Written byJessica Shee
Change Disk Numbers in Windows: Switch disk 0 and disk 1
When your hard drive is detected and recognized, Windows will assign your drive a letter and a numeric disk ID to better identify a certain disk. You can use Disk Management to change a drive letter if you don't like the assigned drive letter or if you have a drive that doesn't have a drive letter yet. How to change disk numbers in Windows?
This article will introduce how disk enumeration works in Windows and tell you how to change disk ID of a drive, especially switch disk 0 and disk 1.
Table of Contents:
- 1. How does Windows assign drive numbers?
- 2. Why do you need to change disk numbering?
- 3. Can you change disk ID numbers?
- 4. How to change disk numbers in Windows?
How does Windows assign drive numbers?
The location of the SATA port on the motherboard that a drive is plugged into determines the disk number of that drive. Some motherboards have markings right on the board that let you know what port corresponds to what number.
In other words, the number assigned to your SSD, HDD, or other storage devices, also known as disk ID, is the physical address of a SATA port. You can set up a boot order for all SATA ports in BIOS, and then Windows decides master and slave drives by your BIOS boot order.
By default, the first hard drive with a Windows OS will be assigned as C: and Disk 0 in Disk Management because it needs to boot up first. Then other devices will be given disk numbers 1, 2, 3, etc.
However, the story is different for an M.2 SSD with NVMe. Drives connected to SATA ports get priority in numbering order. Therefore, even though your NVMe SSD is the boot drive, it always goes by the last number because it is connected to an M.2 slot. It will display in Disk Management shown below. This is no solution to change the disk number for an NVMe SSD in Windows and nothing to worry about.
- NVMe = Disk 2 (C: )
- SATA1 = Disk 0 (D: )
- SATA2 = Disk 1 (E: )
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Why do you need to change disk numbering?
There is usually no need to alter disk numbers because they just signify different physical connections on a motherboard. But one situation is an exception - when your startup disk (not an NVMe SSD) which contains a Windows operating system is not listed as disk0.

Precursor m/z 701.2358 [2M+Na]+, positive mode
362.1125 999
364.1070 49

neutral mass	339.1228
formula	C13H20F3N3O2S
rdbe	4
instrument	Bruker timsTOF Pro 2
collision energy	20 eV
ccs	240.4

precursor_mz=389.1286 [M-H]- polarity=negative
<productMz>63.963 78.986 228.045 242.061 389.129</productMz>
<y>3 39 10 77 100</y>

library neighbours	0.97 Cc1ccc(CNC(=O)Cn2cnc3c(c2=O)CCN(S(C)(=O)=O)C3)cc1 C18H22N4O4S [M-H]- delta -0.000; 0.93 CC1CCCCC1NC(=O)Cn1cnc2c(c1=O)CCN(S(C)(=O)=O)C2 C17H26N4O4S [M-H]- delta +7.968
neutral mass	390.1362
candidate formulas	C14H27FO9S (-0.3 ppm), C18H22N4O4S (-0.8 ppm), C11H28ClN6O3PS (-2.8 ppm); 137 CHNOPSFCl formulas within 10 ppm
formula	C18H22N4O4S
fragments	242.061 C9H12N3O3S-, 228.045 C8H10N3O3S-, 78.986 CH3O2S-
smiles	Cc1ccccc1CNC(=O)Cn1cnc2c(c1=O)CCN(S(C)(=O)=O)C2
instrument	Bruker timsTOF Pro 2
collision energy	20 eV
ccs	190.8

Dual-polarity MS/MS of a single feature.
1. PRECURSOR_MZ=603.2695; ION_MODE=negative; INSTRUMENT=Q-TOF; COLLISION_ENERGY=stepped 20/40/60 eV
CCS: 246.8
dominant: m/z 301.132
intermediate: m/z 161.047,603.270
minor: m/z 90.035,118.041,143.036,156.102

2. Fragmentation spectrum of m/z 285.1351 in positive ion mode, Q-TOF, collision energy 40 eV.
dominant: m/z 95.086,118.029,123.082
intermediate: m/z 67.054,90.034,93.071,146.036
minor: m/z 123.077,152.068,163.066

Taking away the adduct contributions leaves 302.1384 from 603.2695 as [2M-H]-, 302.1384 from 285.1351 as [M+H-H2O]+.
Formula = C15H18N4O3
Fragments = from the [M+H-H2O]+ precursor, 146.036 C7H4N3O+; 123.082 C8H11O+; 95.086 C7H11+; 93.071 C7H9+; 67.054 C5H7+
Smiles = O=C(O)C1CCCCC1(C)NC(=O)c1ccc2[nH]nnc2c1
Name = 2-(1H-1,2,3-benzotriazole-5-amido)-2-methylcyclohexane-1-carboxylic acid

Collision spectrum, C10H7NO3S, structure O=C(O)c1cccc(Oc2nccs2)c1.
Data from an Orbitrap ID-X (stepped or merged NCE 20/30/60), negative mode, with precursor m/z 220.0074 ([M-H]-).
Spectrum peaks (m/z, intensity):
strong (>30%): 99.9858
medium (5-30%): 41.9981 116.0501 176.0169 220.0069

Here is an example from the Superuser forum:
A desktop system had two drives (Assigned C and D, which were enumerated in Disk Management as Disk 0 and Disk 1). A new SSD was added as the boot drive, after copying the C drive to the SSD. The SSD was connected to SATA 0 (master) port on the motherboard. The previous C Drive was moved to SATA 2 and is reformatted as a non-booting NTFS partition. The D drive remained on SATA 1.... However, the list in Disk Management is re-ordered. Disk 0 is the previous Disk 2 (D Drive) on SATA 1, Disk 1 is the new Boot Drive (now C) on SATA 0, and Disk 2 is the former C Drive (now assigned E) on SATA 2...Is there any way to re-order the Disk number assignments? What actually does determine the Disk number enumeration?
In this case, after the user added a new boot drive to the SATA 0 port, the boot drive was not assigned the corresponding disk0 but disk1. The user wanted to switch disk1 to disk0.
Can you change disk ID numbers?
The response is a clear negative if you mean that you wish to alter the physical SATA port order on your motherboard. The precise placements or enumeration of these ports cannot be changed.
However, if you want to change the disk numbering of the slave hard drives or assign the boot drive with the correct order which is disk0, it is possible to do so.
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How to change disk numbers in Windows?
There is no need to mess with the disk numbers for average users because it is not easy. You can read the following advice if you have a good cause to.
How to change the disk number of the boot drive from disk1 to disk0:
- Back up data of the current boot drive.
- Reformat the current boot drive to a Windows format - NTFS, FAT, or exFAT.
- Reinstall Windows OS to the drive you want to use as a boot drive.
- Go to BIOS and set up the new boot drive as the first drive to boot. Then the new boot drive will be disk0.
How to change the disk numbers of other slave drives:
- Unplug all secondary drives, also known as slave drives, that don't contain the operating system.
- Connect the drives to your Windows PC in a different order. Then you will find the disk IDs of these disks have changed.
This article helps you understand how disk number enumeration works and if you can change the disk ID of a drive. As long as everything seems fine, most users won't need to change disk numbers or be concerned if the boot drive is not Disk 0.
Your friends may be happy to see this article too.